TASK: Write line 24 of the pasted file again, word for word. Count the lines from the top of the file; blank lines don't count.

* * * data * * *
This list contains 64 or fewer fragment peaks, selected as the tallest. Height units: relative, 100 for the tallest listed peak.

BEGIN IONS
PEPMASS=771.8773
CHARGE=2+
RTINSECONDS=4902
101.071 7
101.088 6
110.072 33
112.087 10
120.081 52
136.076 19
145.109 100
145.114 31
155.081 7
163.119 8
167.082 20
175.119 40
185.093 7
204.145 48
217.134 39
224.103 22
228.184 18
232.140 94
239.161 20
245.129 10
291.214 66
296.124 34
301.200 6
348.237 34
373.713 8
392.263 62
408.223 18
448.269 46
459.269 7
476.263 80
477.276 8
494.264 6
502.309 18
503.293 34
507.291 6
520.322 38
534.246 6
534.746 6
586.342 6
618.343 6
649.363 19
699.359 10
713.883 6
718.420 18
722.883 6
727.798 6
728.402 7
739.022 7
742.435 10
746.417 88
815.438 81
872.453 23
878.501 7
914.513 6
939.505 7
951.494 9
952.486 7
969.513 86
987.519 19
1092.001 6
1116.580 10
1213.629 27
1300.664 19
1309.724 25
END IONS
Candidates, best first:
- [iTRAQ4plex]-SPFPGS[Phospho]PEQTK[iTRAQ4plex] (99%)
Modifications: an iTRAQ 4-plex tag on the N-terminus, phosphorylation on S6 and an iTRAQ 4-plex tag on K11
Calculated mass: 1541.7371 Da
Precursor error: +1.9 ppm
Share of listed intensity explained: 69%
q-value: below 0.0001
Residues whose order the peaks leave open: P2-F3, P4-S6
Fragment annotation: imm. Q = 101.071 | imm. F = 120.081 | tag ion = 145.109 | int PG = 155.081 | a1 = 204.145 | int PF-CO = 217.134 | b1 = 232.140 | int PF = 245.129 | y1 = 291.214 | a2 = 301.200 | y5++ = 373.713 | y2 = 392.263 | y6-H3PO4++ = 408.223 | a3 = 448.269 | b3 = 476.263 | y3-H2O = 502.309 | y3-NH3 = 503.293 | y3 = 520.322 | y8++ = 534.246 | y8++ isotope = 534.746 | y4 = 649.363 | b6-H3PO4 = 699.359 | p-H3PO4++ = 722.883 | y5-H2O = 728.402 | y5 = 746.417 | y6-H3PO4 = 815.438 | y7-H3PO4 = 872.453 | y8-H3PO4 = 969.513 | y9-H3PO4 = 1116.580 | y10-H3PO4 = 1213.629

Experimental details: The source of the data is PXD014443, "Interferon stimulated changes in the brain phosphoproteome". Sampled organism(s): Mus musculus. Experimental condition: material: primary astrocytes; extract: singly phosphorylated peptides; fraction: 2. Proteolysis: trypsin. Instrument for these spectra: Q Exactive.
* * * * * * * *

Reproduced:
239.161 20